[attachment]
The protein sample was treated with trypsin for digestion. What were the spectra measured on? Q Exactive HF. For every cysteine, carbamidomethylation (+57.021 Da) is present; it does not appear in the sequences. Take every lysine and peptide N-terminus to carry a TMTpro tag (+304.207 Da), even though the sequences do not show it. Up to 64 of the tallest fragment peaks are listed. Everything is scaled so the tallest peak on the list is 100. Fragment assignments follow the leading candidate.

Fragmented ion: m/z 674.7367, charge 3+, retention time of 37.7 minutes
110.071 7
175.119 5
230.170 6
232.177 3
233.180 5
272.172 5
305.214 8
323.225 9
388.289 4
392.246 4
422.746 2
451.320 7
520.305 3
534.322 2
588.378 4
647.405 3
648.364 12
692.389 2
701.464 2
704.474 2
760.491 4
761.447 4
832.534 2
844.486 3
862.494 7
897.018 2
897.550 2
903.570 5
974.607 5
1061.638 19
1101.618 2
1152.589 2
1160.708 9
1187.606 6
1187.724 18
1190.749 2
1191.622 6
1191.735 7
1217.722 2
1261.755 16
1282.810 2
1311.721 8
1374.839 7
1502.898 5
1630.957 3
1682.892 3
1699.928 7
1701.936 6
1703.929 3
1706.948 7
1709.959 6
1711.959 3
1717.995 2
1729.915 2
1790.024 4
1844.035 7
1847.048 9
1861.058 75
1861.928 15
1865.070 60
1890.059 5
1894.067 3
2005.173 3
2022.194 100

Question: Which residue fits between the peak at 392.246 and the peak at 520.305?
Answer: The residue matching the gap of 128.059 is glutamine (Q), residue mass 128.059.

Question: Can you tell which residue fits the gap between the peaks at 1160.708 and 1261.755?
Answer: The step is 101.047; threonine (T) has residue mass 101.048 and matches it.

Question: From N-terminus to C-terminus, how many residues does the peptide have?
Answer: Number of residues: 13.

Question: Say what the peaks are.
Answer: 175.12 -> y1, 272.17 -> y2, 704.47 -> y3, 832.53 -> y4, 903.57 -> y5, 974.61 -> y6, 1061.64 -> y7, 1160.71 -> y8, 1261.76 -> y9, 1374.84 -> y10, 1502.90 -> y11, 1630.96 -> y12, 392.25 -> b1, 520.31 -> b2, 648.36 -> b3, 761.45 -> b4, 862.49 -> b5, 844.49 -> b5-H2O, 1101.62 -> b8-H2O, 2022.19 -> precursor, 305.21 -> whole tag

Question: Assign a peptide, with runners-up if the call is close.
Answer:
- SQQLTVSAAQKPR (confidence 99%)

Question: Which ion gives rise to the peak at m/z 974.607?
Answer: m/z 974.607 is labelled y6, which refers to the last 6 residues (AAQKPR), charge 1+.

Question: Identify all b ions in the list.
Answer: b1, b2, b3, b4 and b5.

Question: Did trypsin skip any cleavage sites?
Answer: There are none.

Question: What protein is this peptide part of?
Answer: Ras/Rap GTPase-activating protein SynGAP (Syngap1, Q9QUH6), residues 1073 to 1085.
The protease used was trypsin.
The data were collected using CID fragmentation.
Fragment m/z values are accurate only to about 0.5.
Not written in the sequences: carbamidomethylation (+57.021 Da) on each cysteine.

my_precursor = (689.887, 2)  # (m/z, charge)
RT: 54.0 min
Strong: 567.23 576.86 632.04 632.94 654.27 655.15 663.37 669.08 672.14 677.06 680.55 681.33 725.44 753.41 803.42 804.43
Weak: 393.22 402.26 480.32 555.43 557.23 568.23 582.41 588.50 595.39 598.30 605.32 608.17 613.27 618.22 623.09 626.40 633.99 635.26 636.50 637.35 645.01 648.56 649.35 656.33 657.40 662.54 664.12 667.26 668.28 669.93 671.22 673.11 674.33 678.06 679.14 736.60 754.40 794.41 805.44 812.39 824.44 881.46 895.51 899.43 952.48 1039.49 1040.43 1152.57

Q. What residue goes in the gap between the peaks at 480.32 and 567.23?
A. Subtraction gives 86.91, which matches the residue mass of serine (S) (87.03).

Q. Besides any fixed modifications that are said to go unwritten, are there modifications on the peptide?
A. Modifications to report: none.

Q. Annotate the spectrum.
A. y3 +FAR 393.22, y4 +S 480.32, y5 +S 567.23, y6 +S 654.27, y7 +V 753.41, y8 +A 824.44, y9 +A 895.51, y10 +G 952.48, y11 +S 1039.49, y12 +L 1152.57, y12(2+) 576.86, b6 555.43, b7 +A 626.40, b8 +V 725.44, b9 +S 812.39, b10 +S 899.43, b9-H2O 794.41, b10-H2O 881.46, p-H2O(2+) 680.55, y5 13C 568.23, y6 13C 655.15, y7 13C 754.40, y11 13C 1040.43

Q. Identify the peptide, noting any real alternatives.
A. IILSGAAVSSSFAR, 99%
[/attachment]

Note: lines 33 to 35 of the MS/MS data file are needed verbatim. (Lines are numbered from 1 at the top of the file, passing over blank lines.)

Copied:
1101.618 2
1152.589 2
1160.708 9